The Tragic Tale of Electra in Greek Mythology: Exploring the Story and Significance


Electra is a prominent figure in Greek mythology, known for her tragic story and enduring legacy. In this post, we’ll delve into the myth of Electra, from her family background to the events that led to her infamous revenge plot.

We’ll explore the different versions of the Electra myth and examine the cultural and psychological significance of her story. Additionally, we’ll discuss the ways in which Electra has been portrayed in art, literature, and popular culture throughout history. Join us as we uncover the complex and compelling world of Electra in Greek mythology.

ELECTRA, is a heroine of Greek mythology. She is the daughter of Agamemnon, king of Mycenae and leader of the Greek forces in the Trojan War, and Clytemnestra, mortal half-sister of Helen of Troy. Electra’s salient characteristics—devotion to her father’s memory and hatred of her mother—make her a character that has challenged treatment by several great playwrights, both ancient and modern.



Electra’s first extended appearance in literature is in Aeschylus’ The Libation-Bearers, the second play of his extant trilogy, The Oresteia, which was produced at Athens in 458 b. c. At her entrance Electra leads a chorus of slavewomen in pouring libations on the tomb of her father, Agamemnon. She was directed to do so by her mother, Clytemnestra, who has been warned by ominous dreams to placate the ghost of the husband she had contrived to murder many years before on his triumphal return from the Trojan War. But as Electra pours the wine she prays for her exiled brother Orestes to appear and avenge her father’s death. A lock of hair on the tomb and a footprint beside it, both resembling her own, suggest that her brother has indeed come, and shortly afterward both brother and sister meet, recognize each other, and form a plot to avenge Agamemnon.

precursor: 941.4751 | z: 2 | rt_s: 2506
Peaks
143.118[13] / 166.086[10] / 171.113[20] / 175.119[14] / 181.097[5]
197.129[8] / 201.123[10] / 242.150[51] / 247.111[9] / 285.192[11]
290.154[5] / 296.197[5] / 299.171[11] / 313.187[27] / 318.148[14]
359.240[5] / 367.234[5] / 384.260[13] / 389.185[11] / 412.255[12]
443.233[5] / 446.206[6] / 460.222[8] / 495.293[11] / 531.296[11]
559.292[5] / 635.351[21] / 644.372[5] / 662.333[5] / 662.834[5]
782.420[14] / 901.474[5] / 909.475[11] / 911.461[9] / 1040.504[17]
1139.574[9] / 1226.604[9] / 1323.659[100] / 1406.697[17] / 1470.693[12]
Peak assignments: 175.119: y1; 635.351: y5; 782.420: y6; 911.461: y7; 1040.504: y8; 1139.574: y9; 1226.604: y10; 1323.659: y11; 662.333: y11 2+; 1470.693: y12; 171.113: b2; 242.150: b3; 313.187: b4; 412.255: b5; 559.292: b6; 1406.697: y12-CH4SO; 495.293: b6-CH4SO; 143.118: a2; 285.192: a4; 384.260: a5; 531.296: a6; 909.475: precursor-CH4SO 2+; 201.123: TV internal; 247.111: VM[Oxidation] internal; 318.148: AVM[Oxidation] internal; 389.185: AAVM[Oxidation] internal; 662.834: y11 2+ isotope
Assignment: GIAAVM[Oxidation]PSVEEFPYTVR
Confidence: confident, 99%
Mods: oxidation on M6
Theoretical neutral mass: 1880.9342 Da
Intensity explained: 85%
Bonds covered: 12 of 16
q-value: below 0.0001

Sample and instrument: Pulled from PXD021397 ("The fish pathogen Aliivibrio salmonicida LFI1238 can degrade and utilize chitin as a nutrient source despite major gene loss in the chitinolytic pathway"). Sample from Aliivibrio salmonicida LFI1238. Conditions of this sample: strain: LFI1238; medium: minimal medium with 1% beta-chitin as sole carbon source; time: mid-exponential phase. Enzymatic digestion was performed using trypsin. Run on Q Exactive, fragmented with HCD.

Through a false report of his own death Orestes tricks Clytemnestra into giving him entrance to the palace. First he entices to his doom his mother’s lover and accomplice, Aegisthus. Then he strikes down Clytemnestra herself. As Orestes stands over the bodies, asserting the justice of his acts, a group of Furies—spirits of retribution—appear to him and drive him away.

The full significance of the play can only be appreciated in the context of Aeschylus’ whole trilogy. Actually the author seems to have been interested mainly in comparing and contrasting the killing of Clytemnestra and her lover Aegisthus with the killing of Agamemnon and his lover Cassandra in the first play of the series, Agamemnon. In this complicated pattern of parallel plot motifs, Electra, as the female figure subordinate to Orestes, plays a minor role. But the possibilities of the character evidently appealed to both Sophocles and Euripides, since both dramatists produced tragedies focusing attention on her. Euripides’ Electra is dated around 413 b. c. The date of Sophocles’ Electra is uncertain, but most scholars assume that it was written a few years earlier.


Sophocles’ tragedy begins with the arrival of Orestes with his friend, Pylades, and his servant. They have already formed a plot to enter the palace by pretending to bring news of Orestes’ death. They withdraw, and Electra is introduced and contrasted with her much milder sister Chrysothemis. The sisters’ conversation gives Electra an opportunity to voice her hatred of her mother and to complain of her mother’s persecutions. Here it is Chrysothemis who is going to propitiate the ghost of Agamemnon because of Clytemnestra’s dreams.